• Algeria
        • Tunisia
        • Libya
        • Mauritania
        • Western Sahara
      • Focus of most discussions of "Africa"
      • Literally "below the Saharan"
      • Many countries "post-colonial"
      • Mix of cultures/religions
        • Traditional 
        • Islam
        • Christian
        • Others
      • Mix of forest/savannah/...
      • South Africa major economic capital
      • Other subdivisions exist  
        • Also Kenya, Nigeria,...
        • Ethiopic script important in E. Africa, but not as prestigious as Arabic script
  • Challenges & Projects (North Africa)
      • Some ccommon in other regions
      • Isolated rural populations and large population (Egypt)
      • Gender equity - women's roles not expected to be equal in Islamic cultures
      • E-Learning may not be considered prestigious by everyone
      • Poor instructional design-syllabus/textbook online?
      • "Unicode" for Arabic content
        • Unicode enables any script to be displayed
        • Arabic script support good, but often a little behind that for English/French
      • Some Projects
        • Arab Open University (Egy, etc) - http://www.arabou.org/
        • Virtual Moroccan Campus
        • e-Taalim.com (Tunisia) - News/Advocacy
  • Challenges (Subsaharan)
      • Lack of technology and Internet infrastructure 
        • Except for mobile phones 
        • Unstable electricity (if any)
      • Lack of textbook access
      • Isolated rural populations
      • AIDS Orphans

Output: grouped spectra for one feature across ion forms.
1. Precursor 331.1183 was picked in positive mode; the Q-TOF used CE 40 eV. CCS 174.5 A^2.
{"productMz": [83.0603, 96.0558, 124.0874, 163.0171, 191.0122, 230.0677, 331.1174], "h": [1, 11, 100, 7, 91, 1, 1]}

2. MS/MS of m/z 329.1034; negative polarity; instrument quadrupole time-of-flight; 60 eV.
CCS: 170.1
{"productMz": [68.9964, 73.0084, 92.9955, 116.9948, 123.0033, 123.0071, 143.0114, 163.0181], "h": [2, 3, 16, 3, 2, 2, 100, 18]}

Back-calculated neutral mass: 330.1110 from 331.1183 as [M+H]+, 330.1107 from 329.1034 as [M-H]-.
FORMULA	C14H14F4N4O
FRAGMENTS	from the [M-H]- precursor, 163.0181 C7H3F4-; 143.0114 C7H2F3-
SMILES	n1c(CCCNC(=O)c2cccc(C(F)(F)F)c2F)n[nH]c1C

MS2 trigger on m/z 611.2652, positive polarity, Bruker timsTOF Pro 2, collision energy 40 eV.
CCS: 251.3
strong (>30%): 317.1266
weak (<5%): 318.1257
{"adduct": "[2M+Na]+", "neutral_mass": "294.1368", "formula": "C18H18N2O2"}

• Gender equity - women's roles not expected to be equal in many African cultures (Islamic and others)
      • Literacy, particularly in English/French (& Portuguese)
        • Many languages spoken in Africa, but almost all online/face-to-face higher education in English/French or Portuguese in Mozambique (via auto-translation)
  • Hand rigged Wi-Fi Antenna
  • Laying out fiber optic cable in Kenya
  • The Need for E-Learning
    • Driving forces behind the need for e-Learning:
    • Leading the way:
      • Mandatory Schooling (upper end of K-12 levels)
      • Health Care  
        • Workers - Become independent of foreign health care
        • Prevention - for everyone
      • Support for AIDS Orphans
      • Expanding Educational Opportunities
        • Expanded training for current teachers
        • General population, especially rural areas
      • Expand IT skill set among population
      • Job-specific training
      • Opportunity to increase educational outlets for women who may not be able to travel to school
  • Solutions & Strategies
      • Mobile Learning
        • eBook project (see later slide):
          • Steve Vosloo of the Shuttleworth Foundation in South Africa has worked on a series of stories for teens to read to improve literacy.
        • Video project:
          • Mid-Sweden University has produced a series of videos viewable on phones that promote informal learning groups
        • Healthcare workers:
          • In Kenya and South Africa phones are used to deliver on-going medical education for practioners.
  • "They often travel many kilometres by bus or walking to take this exam. Some students do not have enough money to take the bus home, and sleep on the campus until they get their results."     "It will become important for African lifelong learners/graduates to have access to courses or programs that draw on the research and expertise being developed in the research universities."